Two weeks after the ruling National Democratic Party (NDP) concluded its sixth annual convention, Egypt’s opposition groups have grown more divided over the best strategies to prevent the “scenario of presidential inheritance.”
Support for independent figures such as the outgoing head of the UN nuclear watchdog Mohamed ElBaradei and secretary general of the Arab League Amr Moussa have been the most contested issues in the political scenery.
In a televised interview with CNN, ElBaradei, a Nobel Peace Prize laureate, said he would not rule out running for the presidency as long as he had “written” guarantees that the 2011 presidential elections would be “free and fair.”
The 67-year-old Egyptian diplomat’s remarks have stirred conflicting reactions and further confused an already perplexed opposition.
Veteran writer Fahmy Howeidy calls ElBaradei’s comments on presidential candidacy as “absurd.”
In his column in the independent daily Shorouk, Howeidy writes that “the outcomes of the next presidential elections are predetermined. It’s either [President Hosni] Mubarak or his son.”
For the Islamist-leaning writer, Egyptian politics have been constructed in a way that leaves no chance for a non-NDP contender.
Howeidy advises “the good-hearted” director of the International Atomic Energy Agency not to run because “the regime only wants a respectful second role actor to make its film appear more democratic.”
Other writers describe ElBaradei as “detached” from Egypt’s socio-economic realities, an accusation that has also been leveled at Gamal Mubarak. Unlike all of Egypt’s presidents since the 1952 revolution, neither Mubarak nor ElBaradei is a civil servant or militar officer.
Columnist Omar Taher writes in the independent daily Dostour that ElBaradei has actually lived in Egypt for only six years (1974-1980) since he first left in 1964 to pursue a master’s degree in International Law in Geneva.
“ElBaradei only knows Egypt through the lens of a tourist,” says Taher. He explains that “ElBaradei is unaware of our daily problems. He doesn’t know the cost of a loaf of bread and the price of a metro ticket. He doesn’t have a clue about the matrices of our relations.”
Amr Moussa, who hinted last month that he might run for presidency, has also received his share of criticism in the press.
Columnist Alaa Oureiby of the opposition daily Al-Wafd reviews a book by former Arab League and Syrian diplomat Kawkab al-Rayes in which the author accuses Moussa of “corruption and nepotism.”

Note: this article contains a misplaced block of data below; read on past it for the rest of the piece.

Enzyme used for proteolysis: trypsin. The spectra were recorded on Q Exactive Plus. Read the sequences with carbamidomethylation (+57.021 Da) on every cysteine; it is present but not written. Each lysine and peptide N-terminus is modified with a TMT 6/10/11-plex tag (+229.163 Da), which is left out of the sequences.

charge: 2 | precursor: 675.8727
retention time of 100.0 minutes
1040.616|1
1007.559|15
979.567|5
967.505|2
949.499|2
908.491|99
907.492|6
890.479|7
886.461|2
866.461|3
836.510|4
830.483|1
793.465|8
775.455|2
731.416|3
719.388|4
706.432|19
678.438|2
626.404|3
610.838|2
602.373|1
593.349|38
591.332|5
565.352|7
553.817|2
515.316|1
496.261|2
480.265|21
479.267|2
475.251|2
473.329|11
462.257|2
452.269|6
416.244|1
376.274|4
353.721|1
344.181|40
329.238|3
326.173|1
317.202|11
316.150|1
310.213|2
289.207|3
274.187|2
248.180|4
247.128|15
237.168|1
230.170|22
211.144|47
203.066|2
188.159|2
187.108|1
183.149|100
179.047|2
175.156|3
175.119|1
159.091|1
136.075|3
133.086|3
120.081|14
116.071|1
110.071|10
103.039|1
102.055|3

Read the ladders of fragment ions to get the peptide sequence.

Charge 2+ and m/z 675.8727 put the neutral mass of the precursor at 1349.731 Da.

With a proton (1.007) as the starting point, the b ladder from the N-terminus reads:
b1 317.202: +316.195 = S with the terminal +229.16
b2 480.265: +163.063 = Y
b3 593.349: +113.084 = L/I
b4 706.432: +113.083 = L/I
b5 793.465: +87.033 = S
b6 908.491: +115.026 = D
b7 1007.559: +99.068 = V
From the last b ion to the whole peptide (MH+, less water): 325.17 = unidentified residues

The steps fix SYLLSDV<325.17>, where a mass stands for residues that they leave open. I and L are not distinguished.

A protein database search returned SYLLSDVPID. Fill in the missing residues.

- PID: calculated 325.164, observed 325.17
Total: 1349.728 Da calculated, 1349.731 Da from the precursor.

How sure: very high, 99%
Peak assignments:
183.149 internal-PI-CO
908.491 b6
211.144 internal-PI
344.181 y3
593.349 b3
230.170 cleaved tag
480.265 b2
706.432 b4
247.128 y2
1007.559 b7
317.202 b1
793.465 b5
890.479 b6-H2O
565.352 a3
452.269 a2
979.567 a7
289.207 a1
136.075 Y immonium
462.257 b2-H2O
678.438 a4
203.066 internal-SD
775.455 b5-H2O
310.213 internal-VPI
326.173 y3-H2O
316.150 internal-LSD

Oureiby quotes some parts of the book that highlight “Moussa’s favoritism to some of his loyalists to promote them into the high ranks of the Arab League at the expense of the more qualified and better trained diplomats.”
Divisions among Egyptian opposition platforms took a more dramatic step this week when Kefaya’s General Coordinator Abdel Halim Qandil decided to withdraw from the one-month-old Egyptian Campaign Against Presidential Succession on the grounds that its founder, Ghad Party leader Ayman Nour, had received an invitation to participate in a seminar organized by the Washington-based National Endowment for Democracy (NED).
Mohsen Hashim, a leading member of Kefaya and a close aide of Qandil, told the independent weekly Al-Youm Al-Sabea that Kefaya’s decision was based on the fact “that the NED is funded primarily through the US congress” which jeopardizes its credibility as an independent NGO.
Hashim added that Kefaya adheres to its founding principle of “rejecting any kind of support from foreign powers.”
Nour, a former presidential candidate who spent four years in prison on charges that he allegedly forged his party’s founding documents, strongly dismissed the charges.
He told the daily Dostour that “he has never received any funds from the United States or other countries,” describing Qandil’s stance as “childish and irresponsible.”
According to the state-run daily Ros el-Yusuf, Nour has accused other Nasserists members of the anti-succession campaign of receiving grants and funds from foreign states. Ros el-Yusuf quotes unidentified sources in Ghad Party as saying that Nour told his fellow colleagues that “a leading member in the Nasserist Karama Party did receive funds from Qatar last month without any charges of him being an agent of a foreign state.”